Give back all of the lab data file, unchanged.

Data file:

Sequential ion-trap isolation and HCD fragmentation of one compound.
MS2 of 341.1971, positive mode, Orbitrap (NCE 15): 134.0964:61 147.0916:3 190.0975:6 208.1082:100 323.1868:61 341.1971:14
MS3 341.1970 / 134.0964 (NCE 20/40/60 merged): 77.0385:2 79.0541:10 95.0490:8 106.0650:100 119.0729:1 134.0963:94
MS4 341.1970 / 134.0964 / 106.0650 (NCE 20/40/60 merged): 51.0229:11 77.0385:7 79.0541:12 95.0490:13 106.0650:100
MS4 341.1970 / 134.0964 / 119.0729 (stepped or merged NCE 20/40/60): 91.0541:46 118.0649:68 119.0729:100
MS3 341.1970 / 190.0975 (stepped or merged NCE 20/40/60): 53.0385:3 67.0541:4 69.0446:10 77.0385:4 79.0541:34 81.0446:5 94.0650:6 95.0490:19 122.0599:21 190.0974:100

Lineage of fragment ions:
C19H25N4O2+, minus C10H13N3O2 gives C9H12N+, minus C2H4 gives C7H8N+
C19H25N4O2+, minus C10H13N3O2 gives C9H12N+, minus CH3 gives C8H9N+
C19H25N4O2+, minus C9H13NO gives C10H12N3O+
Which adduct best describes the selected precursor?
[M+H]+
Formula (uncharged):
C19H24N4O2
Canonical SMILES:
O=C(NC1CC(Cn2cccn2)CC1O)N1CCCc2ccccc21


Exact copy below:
Sequential ion-trap isolation and HCD fragmentation of one compound.
MS2 of 341.1971, positive mode, Orbitrap (NCE 15): 134.0964:61 147.0916:3 190.0975:6 208.1082:100 323.1868:61 341.1971:14
MS3 341.1970 / 134.0964 (NCE 20/40/60 merged): 77.0385:2 79.0541:10 95.0490:8 106.0650:100 119.0729:1 134.0963:94
MS4 341.1970 / 134.0964 / 106.0650 (NCE 20/40/60 merged): 51.0229:11 77.0385:7 79.0541:12 95.0490:13 106.0650:100
MS4 341.1970 / 134.0964 / 119.0729 (stepped or merged NCE 20/40/60): 91.0541:46 118.0649:68 119.0729:100
MS3 341.1970 / 190.0975 (stepped or merged NCE 20/40/60): 53.0385:3 67.0541:4 69.0446:10 77.0385:4 79.0541:34 81.0446:5 94.0650:6 95.0490:19 122.0599:21 190.0974:100

Lineage of fragment ions:
C19H25N4O2+, minus C10H13N3O2 gives C9H12N+, minus C2H4 gives C7H8N+
C19H25N4O2+, minus C10H13N3O2 gives C9H12N+, minus CH3 gives C8H9N+
C19H25N4O2+, minus C9H13NO gives C10H12N3O+
Which adduct best describes the selected precursor?
[M+H]+
Formula (uncharged):
C19H24N4O2
Canonical SMILES:
O=C(NC1CC(Cn2cccn2)CC1O)N1CCCc2ccccc21